We had a tiff he and I. It rarely happens. The flashpoint, when it does happens, tends to be over something technical. We are both technophobes, scared of what we don’t understand. And we don’t understand technology. We get by. He with his iPad and iPhone and me with my laptop and current forays into film-making. It terrifies me. And the worst thing is I feel so stupid about it all. I believe he feels the same and it makes us squabble. This time it was over the DVD. We were watching the closing scenes of Andrew Davies’s adaptation of Pride and Prejudice before going to bed. We’ve seen it loads of times. Countless times, but for some reason, this and our last ‘screening’ of North & South, have been hugely enjoyable. You notice the nuances in the endless re-seeings. I like that. You can take time with it, go back, as we do, several times. Well, when we turned the DVD machine on the picture went green. I’d cleaned the house yesterday so the inevitable, you must’ve touched something, followed. I am so careful. Always. Anyway, I got up and fiddled about. Careful. Any good? Yes. Finally. But then the picture started to stick, just at the moment when Lady Catherine de Bourgh came to bawl out Elizabeth in the Bennet’s little paddock. Shall we just leave it and it may right itself? I asked. No, I’ll take it out and clean it, he said. He did so and then it wouldn’t read it. Whirr whirr went the machine. I think it’s bust, I said. No, it’s the disc. It keeps saying ‘error disc’. I try another and now it won’t open. In the end he accuses me of being silly. How that word gets under my skin. Am I ever silly? His mother used to say it. I would bite my lip, knowing her goodness and his tenderness towards her. Don’t call me silly. Just don’t. I go to bed in a huff. He comes in with a desultory kiss. Then I wake in the early hours and remember our discord. He feels it too and comes in a second later. Sorry. No, I’m sorry. We were just tired. Yes, we were. Two things kaput. First the tyre with a nail and now the DVD machine. What next?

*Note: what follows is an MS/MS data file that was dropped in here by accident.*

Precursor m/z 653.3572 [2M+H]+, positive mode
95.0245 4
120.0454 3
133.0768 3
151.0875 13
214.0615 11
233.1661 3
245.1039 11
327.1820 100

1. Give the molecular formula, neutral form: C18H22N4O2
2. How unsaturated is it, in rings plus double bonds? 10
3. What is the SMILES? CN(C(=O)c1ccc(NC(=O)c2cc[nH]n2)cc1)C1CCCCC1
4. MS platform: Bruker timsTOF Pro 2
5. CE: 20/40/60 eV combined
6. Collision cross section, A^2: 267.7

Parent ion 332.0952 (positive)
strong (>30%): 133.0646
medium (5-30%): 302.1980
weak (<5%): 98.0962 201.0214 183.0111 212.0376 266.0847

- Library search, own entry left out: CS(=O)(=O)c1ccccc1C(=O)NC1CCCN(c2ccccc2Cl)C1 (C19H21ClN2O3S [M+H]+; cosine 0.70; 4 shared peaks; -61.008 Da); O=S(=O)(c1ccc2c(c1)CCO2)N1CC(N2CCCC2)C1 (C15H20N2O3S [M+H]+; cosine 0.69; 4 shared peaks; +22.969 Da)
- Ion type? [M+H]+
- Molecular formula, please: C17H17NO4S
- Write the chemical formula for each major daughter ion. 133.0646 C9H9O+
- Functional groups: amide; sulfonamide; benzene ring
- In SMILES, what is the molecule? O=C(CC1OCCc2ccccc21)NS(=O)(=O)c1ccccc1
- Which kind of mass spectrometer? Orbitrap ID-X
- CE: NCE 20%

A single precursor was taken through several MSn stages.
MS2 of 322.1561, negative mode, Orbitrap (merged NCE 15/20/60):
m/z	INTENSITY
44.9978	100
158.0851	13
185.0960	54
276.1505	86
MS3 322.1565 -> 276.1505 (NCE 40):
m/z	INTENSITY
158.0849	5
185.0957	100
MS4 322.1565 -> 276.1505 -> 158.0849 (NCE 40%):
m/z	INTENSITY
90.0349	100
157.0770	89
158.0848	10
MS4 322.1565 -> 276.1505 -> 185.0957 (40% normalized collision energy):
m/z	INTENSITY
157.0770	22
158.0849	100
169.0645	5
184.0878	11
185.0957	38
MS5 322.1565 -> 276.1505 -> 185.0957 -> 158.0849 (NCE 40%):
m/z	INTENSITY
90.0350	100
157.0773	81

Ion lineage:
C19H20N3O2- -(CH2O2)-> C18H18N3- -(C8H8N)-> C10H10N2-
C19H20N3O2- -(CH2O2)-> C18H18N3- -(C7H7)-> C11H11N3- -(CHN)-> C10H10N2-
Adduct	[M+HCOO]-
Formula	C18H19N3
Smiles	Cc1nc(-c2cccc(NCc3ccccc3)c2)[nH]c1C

He sent the film. I cannot say what I think of it. I like it’s simplicity. But what others will make of it, I don’t know. I cannot say. I just cannot. But it is made. I am fascinated by hands. Hands working. What is that about?

Another frosty morning. But now, at 9.15 the sun shines yellow and orange on the rooftops. He is at the chiropodist. How prosaic. He cannot feel his feet. Sometimes he loses his slipper under the table and doesn’t know for minutes. Poor love. He needs to have them tended regularly. He is seventy now. Sometimes I have to pinch myself. How I love him. How I love him. This much, this high, this big.


By Ellen Bell

Artist and writer currently living in Aberystwyth.